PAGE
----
5. Excellent. More stories about prototype designs. I recently had to use XP after over a year of win7. It's amazing how the little details make a huge productivity difference. I kept asking myself why didn't they think of these things sooner. It's good to know what was attempted and abandoned.

  6. Skyborne says:

    A helpful keyboard shortcut: F6 cycles focus among viewing panes in many apps.  When I'm dedicated to using the keyboard, it's quite handy.

    OTOH, I put the mouse on the left side of the keyboard so I don't have to reach over the numpad to get at it, which means it's usually faster to hit the mouse anyway.

  7. Tanveer Badar says:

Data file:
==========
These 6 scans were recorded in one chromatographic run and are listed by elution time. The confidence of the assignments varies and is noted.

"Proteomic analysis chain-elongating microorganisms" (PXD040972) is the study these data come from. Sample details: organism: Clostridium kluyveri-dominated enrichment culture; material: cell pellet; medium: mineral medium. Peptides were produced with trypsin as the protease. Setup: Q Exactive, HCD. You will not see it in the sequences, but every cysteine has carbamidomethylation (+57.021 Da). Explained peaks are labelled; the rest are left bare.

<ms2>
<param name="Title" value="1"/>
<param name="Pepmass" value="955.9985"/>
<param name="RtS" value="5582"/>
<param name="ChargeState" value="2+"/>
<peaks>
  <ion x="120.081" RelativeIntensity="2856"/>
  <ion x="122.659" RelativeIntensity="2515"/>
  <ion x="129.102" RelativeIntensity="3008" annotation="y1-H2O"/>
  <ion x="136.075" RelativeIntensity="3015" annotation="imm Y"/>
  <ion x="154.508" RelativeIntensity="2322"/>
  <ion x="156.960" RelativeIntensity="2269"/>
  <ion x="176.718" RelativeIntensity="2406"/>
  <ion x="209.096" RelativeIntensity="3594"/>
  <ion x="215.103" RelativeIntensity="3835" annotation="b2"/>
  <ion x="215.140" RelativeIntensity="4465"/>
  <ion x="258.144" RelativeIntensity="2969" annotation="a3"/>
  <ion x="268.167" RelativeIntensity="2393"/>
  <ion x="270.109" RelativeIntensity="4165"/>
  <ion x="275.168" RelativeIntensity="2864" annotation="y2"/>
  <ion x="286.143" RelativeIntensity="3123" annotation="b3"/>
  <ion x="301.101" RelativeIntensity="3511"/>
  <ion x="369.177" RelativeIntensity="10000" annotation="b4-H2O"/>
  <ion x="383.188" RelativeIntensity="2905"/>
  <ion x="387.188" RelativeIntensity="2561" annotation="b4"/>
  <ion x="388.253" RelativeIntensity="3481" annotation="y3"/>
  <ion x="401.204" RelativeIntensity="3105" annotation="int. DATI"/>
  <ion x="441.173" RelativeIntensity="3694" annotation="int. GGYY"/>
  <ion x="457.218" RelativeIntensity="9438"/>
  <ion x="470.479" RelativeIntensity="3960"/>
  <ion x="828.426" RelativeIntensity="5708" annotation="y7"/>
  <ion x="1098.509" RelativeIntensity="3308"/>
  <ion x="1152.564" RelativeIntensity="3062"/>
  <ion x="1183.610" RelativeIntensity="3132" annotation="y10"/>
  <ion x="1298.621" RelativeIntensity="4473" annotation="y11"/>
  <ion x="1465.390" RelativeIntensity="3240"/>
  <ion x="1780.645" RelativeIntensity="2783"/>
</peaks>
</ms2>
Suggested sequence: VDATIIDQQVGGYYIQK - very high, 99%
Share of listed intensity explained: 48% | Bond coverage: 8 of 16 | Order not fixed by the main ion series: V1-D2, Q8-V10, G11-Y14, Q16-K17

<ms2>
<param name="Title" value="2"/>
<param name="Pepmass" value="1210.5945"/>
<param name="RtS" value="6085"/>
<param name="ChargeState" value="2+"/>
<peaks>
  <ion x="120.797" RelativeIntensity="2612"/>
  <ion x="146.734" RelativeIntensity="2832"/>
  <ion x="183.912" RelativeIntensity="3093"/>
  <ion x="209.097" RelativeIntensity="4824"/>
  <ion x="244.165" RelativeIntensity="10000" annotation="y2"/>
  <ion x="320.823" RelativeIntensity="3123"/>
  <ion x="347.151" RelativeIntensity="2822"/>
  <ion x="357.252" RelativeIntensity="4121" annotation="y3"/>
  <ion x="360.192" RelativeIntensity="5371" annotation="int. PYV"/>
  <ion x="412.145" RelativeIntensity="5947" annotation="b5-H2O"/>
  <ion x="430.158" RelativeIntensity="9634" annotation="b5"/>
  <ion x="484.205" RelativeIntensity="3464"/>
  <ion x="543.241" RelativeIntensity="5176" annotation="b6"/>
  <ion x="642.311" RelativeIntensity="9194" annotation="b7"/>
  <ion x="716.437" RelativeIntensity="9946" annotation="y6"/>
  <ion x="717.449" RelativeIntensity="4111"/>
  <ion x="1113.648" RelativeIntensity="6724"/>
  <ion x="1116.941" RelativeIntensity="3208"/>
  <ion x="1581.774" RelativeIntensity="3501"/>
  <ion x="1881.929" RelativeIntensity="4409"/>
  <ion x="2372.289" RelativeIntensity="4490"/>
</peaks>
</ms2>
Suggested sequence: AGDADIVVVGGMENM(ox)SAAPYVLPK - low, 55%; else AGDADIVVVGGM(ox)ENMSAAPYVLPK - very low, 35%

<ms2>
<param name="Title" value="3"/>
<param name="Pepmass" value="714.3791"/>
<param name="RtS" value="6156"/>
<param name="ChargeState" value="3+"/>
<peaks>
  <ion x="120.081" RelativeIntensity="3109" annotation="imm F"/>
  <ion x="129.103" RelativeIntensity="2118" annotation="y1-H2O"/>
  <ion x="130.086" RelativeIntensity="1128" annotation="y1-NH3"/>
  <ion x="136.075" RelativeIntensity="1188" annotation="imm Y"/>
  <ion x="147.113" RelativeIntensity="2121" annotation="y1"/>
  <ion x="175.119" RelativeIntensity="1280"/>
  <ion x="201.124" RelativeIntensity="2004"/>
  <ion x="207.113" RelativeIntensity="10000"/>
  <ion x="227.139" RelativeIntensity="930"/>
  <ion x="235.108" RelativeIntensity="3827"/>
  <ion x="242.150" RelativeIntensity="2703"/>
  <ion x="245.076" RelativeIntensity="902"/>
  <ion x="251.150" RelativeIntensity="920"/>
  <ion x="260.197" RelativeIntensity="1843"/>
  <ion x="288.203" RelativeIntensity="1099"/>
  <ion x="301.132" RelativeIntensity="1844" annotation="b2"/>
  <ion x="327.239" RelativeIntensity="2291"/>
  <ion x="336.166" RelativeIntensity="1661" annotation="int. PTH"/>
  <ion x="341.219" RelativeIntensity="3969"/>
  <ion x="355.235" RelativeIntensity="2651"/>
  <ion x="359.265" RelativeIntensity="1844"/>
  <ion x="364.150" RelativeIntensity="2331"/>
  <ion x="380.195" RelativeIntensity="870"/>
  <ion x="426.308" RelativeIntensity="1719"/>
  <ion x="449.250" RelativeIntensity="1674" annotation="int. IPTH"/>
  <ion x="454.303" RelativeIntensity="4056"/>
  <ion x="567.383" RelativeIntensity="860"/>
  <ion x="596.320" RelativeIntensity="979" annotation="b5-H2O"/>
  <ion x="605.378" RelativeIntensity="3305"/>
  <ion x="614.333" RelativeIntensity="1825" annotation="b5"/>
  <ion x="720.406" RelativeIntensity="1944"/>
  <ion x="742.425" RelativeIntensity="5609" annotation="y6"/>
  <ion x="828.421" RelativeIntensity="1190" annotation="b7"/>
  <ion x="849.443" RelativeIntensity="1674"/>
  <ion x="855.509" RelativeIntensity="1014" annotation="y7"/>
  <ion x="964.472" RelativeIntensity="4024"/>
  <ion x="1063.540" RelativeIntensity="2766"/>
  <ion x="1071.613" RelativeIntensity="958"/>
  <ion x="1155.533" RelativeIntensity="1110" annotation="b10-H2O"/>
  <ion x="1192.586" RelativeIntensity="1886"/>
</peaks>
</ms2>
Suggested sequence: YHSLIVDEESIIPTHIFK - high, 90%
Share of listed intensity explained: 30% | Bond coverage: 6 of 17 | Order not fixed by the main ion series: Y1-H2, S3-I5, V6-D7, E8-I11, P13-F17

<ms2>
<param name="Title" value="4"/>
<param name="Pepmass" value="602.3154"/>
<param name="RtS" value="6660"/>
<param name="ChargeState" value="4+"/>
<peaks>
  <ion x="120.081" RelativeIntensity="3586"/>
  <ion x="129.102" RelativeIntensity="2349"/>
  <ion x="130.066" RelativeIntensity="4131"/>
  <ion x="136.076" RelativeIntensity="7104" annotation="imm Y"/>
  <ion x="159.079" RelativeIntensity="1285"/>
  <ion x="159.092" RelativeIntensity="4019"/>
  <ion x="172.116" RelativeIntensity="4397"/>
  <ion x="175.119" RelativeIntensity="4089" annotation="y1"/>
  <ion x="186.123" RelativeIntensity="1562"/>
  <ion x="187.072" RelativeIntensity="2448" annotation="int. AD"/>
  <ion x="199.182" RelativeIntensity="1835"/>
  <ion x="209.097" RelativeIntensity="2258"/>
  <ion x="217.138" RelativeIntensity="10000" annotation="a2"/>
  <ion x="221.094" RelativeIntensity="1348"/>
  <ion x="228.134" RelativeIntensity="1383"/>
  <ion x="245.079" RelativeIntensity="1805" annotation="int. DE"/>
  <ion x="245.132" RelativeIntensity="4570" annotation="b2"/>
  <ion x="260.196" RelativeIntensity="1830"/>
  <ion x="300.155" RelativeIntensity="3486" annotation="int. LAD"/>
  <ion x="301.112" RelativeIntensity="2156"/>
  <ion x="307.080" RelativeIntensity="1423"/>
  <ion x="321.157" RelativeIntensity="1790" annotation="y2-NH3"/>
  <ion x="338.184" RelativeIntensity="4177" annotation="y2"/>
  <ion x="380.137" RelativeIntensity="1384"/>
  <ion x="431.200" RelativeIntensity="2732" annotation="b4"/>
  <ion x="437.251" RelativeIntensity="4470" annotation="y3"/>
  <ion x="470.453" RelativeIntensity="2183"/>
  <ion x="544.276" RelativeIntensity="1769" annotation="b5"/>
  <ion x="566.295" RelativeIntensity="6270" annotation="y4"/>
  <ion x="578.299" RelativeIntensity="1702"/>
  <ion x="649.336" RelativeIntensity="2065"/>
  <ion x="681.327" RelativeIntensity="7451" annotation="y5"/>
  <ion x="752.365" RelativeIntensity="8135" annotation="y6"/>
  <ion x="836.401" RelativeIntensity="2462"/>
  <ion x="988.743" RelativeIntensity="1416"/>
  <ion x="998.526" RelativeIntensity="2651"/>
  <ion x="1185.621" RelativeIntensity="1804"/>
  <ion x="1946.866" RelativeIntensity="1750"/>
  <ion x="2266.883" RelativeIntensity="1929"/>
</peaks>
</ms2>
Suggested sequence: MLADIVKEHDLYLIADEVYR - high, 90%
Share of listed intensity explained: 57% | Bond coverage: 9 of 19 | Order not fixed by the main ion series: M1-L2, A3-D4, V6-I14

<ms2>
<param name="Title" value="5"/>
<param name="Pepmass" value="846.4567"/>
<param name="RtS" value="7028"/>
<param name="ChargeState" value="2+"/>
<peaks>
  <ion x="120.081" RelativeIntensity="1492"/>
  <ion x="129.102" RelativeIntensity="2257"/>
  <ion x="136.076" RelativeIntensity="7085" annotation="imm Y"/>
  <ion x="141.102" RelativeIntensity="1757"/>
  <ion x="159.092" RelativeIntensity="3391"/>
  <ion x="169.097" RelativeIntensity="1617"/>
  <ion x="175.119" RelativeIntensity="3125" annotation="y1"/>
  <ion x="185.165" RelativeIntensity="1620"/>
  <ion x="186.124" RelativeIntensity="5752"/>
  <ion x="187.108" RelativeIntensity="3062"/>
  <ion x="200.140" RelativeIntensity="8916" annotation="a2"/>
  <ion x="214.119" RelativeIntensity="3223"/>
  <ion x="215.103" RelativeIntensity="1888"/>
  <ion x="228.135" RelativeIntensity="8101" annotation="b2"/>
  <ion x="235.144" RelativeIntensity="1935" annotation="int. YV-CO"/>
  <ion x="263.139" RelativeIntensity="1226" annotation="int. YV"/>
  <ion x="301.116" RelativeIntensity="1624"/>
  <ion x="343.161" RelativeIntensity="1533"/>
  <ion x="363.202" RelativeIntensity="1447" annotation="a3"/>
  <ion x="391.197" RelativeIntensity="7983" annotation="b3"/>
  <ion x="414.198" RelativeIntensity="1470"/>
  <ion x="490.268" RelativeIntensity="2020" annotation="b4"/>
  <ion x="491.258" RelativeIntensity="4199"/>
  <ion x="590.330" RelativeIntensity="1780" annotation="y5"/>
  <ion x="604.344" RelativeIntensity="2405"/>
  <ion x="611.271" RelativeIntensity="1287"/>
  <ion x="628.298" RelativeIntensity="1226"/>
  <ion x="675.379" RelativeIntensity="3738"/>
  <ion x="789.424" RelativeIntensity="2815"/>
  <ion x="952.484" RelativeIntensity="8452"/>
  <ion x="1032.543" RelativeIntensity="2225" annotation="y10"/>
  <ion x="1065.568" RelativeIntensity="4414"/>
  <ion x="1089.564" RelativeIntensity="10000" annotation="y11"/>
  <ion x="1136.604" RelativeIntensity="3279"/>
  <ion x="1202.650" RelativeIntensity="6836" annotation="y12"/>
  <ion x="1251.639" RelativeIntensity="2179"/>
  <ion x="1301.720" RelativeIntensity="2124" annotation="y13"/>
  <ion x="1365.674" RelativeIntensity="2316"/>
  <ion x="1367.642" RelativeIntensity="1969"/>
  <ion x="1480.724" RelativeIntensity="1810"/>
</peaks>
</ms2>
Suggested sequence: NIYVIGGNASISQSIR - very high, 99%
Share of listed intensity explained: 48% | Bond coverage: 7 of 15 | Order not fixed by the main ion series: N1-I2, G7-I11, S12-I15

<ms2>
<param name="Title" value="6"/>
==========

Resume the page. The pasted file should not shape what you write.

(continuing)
A tip 10 years late, you can/could add up button to toolbar in XP. It went missing first time in Vista, now making a come back in 8.

  8. Ian Ellison-Taylor says:

    My memory is fuzzy but I think I was the one who initially named it "Cabinet". I wanted to call it "File Cabinet" but of course this was before long filename support had been added so "Cabinet" seemed like a reasonable alternative. Those with better language skills than me can probably figure out why the name had to be changed.

  9. Gabe says:

    The nice thing about the "up" button is that it was always in the same place. It was easy to move your mouse over to it and click however many times were necessary. With the breadcrumb bar you can't know in advance where to click. And if the full path doesn't fit in the bar you don't know how many clicks you'll need and you'll have to move the mouse between clicks. It's nice to know that the "up" button is making a comeback in Win8.